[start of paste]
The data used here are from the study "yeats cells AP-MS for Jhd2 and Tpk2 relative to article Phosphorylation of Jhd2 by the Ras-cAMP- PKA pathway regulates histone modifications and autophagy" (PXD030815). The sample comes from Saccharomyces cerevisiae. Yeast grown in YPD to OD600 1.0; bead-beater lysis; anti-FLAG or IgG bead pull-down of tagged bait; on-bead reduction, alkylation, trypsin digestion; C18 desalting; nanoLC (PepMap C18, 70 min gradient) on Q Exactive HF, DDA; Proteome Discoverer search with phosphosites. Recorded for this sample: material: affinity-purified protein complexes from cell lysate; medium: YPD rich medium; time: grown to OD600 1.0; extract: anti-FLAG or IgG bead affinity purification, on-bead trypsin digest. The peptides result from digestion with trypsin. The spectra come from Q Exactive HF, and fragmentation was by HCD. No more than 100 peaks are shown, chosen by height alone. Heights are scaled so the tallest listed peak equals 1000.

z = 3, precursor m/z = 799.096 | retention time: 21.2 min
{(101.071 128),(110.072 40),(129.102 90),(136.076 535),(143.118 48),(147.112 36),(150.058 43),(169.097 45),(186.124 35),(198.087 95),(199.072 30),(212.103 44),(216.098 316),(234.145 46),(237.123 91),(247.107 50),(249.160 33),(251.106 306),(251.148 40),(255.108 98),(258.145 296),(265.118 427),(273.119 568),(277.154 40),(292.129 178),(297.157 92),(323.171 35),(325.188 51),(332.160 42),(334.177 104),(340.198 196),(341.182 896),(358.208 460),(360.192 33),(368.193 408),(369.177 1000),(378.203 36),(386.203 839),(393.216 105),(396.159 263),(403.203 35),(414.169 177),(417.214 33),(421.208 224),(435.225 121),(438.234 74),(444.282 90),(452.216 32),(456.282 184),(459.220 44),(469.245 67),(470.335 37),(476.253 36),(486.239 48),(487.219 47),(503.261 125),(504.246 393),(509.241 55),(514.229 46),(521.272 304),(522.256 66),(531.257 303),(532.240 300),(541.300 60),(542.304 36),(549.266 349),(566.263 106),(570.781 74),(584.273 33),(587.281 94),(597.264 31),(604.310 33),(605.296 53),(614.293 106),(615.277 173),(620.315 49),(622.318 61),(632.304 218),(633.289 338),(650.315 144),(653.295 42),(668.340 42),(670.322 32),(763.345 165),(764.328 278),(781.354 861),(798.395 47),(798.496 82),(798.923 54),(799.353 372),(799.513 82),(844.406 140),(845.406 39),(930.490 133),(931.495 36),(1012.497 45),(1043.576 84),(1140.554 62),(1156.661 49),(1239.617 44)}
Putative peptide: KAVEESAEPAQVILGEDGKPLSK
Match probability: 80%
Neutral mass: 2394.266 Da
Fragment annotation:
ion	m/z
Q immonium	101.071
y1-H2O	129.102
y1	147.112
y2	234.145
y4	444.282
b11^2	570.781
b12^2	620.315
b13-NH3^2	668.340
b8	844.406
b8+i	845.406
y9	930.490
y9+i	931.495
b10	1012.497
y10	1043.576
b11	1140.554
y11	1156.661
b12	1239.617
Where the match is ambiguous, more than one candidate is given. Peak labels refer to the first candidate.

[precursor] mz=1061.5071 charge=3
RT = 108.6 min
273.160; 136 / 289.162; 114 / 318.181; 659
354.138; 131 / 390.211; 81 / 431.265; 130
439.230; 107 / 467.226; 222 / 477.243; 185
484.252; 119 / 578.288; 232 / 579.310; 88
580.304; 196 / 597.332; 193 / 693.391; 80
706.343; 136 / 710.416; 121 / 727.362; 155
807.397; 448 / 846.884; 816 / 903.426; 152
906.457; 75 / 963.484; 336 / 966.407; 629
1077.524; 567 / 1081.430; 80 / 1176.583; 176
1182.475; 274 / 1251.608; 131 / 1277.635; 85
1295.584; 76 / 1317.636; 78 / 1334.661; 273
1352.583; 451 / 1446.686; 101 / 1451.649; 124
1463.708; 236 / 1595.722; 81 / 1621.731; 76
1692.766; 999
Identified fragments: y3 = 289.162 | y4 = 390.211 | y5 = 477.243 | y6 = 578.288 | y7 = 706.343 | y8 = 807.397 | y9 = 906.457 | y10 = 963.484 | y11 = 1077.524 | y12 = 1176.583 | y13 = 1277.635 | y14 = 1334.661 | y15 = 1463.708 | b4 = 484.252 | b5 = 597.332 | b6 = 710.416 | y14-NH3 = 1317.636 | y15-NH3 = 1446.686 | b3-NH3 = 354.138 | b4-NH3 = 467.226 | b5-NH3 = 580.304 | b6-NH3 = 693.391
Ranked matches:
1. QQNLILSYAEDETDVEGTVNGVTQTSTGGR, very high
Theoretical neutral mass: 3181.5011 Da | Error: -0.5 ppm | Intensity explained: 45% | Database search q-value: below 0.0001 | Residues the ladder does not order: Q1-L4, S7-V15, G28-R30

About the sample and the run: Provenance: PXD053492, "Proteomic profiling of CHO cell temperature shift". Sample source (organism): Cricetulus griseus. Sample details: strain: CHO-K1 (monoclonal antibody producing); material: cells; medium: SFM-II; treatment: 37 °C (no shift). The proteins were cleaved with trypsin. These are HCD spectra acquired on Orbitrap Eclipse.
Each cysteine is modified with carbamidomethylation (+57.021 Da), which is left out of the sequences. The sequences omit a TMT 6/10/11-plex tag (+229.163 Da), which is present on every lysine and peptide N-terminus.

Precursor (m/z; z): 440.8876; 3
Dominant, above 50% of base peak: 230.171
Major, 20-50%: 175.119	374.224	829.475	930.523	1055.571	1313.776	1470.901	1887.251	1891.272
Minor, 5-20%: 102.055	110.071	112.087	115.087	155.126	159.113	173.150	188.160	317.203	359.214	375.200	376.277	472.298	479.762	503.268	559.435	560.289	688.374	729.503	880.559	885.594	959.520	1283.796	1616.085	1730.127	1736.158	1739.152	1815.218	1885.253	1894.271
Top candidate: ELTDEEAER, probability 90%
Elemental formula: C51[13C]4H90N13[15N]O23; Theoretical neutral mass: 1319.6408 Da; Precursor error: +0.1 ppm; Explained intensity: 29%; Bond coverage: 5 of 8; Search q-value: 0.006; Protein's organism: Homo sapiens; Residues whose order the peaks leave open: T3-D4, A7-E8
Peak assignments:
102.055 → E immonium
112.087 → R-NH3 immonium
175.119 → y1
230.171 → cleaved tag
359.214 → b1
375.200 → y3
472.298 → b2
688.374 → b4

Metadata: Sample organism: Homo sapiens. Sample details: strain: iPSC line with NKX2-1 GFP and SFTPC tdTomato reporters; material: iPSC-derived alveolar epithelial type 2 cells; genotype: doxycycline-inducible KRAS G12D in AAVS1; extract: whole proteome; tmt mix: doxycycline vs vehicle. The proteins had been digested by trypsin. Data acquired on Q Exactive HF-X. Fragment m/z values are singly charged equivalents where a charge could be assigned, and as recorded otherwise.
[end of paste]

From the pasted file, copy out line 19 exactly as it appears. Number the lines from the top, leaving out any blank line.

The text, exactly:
y9	930.490